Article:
Reviews of K.W. Jeter’s “Infernal Devices”, Tim Powers’ “The Stress of Her Regard” and Cherie Priest’s “Boneshaker”.
I’ve finally got some more reading done recently. K.W. Jeter’s Infernal Devices, Tim Powers’ The Stress of Her Regard and Cherie Priest’s Boneshaker.
Infernal Devices (1987)
Infernal Devices definitely has the whole steampunk vibe going, which isn’t surprising, as Jeter coined the term the year this novel was published, in a letter to Locus about his earlier novel Morlock Night. Infernal Devices is a fun little adventure novel, although the plot twists were generally unexpected. Steam power itself is not in much evidence here, as the technology in the story is more clockwork oriented. The mad scientist in this story has since passed away, and it is his “infernal devices” which remain the problem of the tale. Other now-common tropes of steampunk literature include mistaken identities, clockwork automata, and flying machines. This was a fast-paced novel, but I wish it had lingered in some areas. While enjoyable, it didn’t get very deep. Fans of steampunk literature should read this, but I probably won’t read this a second time.
The Stress of Her Regard (1989)
Tim Powers was another of the triumvirate of authors initially associated with steampunk (The third being Blaylock). I started reading Powers recently, as the Anubis Gates is sometimes considered steampunk. The Stress of Her Regard is not steampunk, however, but rather what is termed Secret History. Powers uses the real documented lives of historical figures, such as Lord Byron, Percy Bysshe Shelley and John Keats, weaving them together and providing a supernatural story which fits within the established historical record. In this story, great literary figures such as Byron and Shelley have relationships with supernatural beings identified as vampires (John Polidori, a contemporary of Byron and a character in this book, wrote a short story called “The Vampyre” which is the first known vampire story written in English). However, unlike the beautiful shiny vampires from Anne Rice (The Vampire Chronicles 1973) , Stephanie Meyer (Twilight 2005), or L.J. Smith (The Vampire Diaries 1991), the vampires in The Stress of Her Regard are ancient stone spirits. Powers weaves a powerful tale, and this work has considerable literary merit. Powers clearly did extensive research into mythology and history to write a fantastic book. While tween vamp fans probably won’t be interested in this story, but those familiar with the literature of the Romantic period should enjoy it. I’ll likely reread this novel again before the 2011 Renovation Worldcon, where Powers will be a Guest of Honour.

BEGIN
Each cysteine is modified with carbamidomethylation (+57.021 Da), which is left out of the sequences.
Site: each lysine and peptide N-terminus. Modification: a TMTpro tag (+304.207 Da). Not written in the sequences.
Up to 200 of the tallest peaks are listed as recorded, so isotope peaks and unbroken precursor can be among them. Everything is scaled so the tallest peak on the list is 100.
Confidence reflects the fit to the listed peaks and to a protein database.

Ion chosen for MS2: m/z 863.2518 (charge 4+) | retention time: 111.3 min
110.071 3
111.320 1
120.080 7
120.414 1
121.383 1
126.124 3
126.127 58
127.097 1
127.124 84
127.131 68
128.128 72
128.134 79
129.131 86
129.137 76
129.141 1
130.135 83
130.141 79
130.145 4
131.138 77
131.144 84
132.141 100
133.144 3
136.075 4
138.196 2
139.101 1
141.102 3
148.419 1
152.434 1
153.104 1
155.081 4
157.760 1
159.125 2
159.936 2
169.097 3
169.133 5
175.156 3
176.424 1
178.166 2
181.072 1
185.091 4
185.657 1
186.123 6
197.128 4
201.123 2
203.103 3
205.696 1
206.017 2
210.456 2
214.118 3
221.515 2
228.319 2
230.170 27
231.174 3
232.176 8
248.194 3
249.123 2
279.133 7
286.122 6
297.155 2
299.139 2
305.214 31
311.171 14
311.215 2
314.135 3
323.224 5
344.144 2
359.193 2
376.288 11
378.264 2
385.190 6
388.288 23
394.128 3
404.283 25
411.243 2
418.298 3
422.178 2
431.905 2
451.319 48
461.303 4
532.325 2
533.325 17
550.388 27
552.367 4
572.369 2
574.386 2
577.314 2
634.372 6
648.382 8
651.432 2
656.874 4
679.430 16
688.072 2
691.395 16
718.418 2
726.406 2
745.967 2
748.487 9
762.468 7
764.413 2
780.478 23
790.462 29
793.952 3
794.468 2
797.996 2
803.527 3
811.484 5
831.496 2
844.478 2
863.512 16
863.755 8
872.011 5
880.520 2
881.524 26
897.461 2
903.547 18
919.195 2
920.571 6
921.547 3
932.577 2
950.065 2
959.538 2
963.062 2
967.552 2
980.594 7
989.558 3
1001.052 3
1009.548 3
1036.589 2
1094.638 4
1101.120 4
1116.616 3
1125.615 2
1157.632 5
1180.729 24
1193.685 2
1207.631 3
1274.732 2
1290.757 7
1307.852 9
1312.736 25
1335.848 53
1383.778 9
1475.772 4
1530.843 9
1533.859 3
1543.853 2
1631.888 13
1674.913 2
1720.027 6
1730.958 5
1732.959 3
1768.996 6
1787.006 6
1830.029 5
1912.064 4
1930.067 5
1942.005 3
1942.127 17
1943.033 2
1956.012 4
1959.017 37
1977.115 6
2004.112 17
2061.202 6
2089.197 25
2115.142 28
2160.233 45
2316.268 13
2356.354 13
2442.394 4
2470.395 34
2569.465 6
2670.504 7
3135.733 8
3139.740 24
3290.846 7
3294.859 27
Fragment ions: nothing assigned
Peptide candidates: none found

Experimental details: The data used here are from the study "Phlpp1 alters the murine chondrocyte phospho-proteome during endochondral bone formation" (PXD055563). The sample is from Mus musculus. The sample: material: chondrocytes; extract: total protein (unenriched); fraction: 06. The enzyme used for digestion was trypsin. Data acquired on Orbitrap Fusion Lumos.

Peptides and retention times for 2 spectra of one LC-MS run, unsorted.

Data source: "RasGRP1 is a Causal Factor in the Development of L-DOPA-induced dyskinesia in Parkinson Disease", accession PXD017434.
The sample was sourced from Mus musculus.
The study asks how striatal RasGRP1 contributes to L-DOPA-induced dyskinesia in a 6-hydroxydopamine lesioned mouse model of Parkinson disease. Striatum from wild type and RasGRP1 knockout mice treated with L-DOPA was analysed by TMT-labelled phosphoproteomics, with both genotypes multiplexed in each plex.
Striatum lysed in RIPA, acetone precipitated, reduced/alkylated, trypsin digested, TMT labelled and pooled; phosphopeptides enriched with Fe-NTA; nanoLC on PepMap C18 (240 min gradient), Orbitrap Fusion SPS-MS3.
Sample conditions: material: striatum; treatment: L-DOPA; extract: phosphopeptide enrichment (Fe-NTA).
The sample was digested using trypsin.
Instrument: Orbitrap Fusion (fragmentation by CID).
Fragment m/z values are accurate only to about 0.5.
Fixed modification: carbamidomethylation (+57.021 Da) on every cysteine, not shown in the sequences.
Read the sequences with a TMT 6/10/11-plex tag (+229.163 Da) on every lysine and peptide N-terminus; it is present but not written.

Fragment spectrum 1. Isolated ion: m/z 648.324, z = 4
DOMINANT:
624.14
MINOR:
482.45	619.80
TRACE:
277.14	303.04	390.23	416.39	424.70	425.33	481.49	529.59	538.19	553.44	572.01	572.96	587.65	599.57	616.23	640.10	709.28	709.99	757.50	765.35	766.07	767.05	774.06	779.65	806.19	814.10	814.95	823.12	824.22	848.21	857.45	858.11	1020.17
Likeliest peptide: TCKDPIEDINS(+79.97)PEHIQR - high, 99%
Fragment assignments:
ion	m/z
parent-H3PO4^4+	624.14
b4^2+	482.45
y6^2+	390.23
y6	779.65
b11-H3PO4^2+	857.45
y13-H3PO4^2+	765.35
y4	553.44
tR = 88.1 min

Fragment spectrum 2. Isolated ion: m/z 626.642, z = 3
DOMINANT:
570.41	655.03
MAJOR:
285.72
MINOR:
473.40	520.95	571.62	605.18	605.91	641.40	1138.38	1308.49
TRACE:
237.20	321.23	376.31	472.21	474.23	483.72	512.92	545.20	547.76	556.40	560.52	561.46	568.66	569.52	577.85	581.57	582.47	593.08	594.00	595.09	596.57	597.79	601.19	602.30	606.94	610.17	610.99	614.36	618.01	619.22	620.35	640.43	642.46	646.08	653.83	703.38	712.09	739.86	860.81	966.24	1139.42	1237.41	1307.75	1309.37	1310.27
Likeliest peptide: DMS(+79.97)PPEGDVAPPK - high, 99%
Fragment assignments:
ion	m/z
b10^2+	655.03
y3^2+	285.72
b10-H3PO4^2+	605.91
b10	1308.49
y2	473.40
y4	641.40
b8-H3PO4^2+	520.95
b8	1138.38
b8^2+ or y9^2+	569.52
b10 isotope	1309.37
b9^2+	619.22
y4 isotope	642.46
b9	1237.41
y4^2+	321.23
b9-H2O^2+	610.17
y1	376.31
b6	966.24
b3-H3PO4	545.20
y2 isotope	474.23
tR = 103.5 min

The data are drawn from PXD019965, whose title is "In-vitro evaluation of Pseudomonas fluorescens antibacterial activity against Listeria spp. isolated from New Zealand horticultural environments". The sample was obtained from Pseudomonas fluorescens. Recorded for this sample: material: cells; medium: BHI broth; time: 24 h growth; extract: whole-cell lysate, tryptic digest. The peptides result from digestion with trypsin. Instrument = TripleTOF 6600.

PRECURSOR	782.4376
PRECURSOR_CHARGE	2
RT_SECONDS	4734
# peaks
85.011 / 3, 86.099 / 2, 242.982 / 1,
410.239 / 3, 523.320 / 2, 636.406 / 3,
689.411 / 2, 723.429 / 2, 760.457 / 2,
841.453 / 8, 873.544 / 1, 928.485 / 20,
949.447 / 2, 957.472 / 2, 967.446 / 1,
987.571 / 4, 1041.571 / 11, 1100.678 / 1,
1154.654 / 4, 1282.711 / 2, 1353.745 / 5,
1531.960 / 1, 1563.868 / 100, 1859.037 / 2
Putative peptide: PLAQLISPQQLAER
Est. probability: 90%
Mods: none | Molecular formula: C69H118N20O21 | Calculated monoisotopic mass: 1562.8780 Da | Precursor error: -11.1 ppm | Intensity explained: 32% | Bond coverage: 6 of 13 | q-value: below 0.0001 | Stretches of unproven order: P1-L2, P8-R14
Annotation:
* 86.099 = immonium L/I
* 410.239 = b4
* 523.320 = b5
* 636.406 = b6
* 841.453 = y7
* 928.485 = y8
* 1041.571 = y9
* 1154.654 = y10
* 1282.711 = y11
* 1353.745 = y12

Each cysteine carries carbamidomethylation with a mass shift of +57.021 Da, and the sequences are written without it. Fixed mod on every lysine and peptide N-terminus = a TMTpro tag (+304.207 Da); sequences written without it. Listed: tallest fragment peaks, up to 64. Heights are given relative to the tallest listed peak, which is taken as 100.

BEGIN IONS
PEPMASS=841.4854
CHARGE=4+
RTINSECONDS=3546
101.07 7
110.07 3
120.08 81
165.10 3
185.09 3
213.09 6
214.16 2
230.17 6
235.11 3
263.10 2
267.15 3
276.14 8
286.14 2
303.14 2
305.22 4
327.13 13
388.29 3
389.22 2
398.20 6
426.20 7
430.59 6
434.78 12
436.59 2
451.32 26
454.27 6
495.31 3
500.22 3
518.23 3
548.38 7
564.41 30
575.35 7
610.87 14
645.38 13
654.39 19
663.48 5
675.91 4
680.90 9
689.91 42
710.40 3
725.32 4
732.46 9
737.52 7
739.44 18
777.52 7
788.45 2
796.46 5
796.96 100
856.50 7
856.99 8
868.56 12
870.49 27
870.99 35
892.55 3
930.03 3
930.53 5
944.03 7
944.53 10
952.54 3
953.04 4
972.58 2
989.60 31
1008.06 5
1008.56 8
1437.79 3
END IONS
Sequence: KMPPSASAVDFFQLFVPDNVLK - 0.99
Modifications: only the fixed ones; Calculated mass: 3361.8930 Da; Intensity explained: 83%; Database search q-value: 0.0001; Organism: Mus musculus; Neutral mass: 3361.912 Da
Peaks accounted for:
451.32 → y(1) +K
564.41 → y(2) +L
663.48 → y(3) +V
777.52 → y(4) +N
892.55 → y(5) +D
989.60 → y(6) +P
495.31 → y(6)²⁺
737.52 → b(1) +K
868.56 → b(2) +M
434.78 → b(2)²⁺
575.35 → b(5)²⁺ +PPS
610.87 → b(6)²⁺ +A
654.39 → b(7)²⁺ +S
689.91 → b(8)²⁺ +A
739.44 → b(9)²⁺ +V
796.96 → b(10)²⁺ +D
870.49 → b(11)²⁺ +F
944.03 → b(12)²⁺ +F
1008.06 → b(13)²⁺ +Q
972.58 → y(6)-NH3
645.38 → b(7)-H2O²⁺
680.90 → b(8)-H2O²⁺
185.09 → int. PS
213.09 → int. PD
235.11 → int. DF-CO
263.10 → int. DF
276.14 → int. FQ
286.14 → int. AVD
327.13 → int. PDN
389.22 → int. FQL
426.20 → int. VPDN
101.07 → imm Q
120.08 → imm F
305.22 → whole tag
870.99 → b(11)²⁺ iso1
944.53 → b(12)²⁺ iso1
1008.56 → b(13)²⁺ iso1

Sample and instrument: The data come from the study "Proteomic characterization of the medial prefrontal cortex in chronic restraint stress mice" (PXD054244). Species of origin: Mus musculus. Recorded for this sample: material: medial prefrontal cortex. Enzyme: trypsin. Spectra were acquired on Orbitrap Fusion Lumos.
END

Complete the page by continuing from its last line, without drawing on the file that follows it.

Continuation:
Cherie Priest’s latest novel is set in an alternate history Seattle while the American Civil War has dragged on for nearly two decades. It has made it on Publishers Weekly’s list of the top novels of 2009. I was really looking forward to reading this story, and it lived up to my expectations. The book itself is crafted well. The text was printed in a dark brown ink. Still easily readable, but it gave this story a much more earthy feel. Boneshaker has two main characters which we follow into the walled off city inhabited by “rotters”. Of the two, Briar Wilkes is a more defined character. Zeke is, well, a teenaged boy. While his search is for his family’s tarnished legacy, Briar is forced to confront her own personal relationship to the past horrors. Cherie Priest uses several of the common themes associated with steampunk literature of the past. Aside from the obvious airships, and brass goggles, Priest plays on mistaken identity, technological marvels, and the use of real historical figures, in the character of Princess Angeline, eldest daughter of Chief Seattle. The Seattle of Boneshaker is a very gritty, thick atmospheric feel. Cherie Priest has a clear vision of this alternate world, and I’m looking forward to reading future novels set in “The Clockwork Century” world.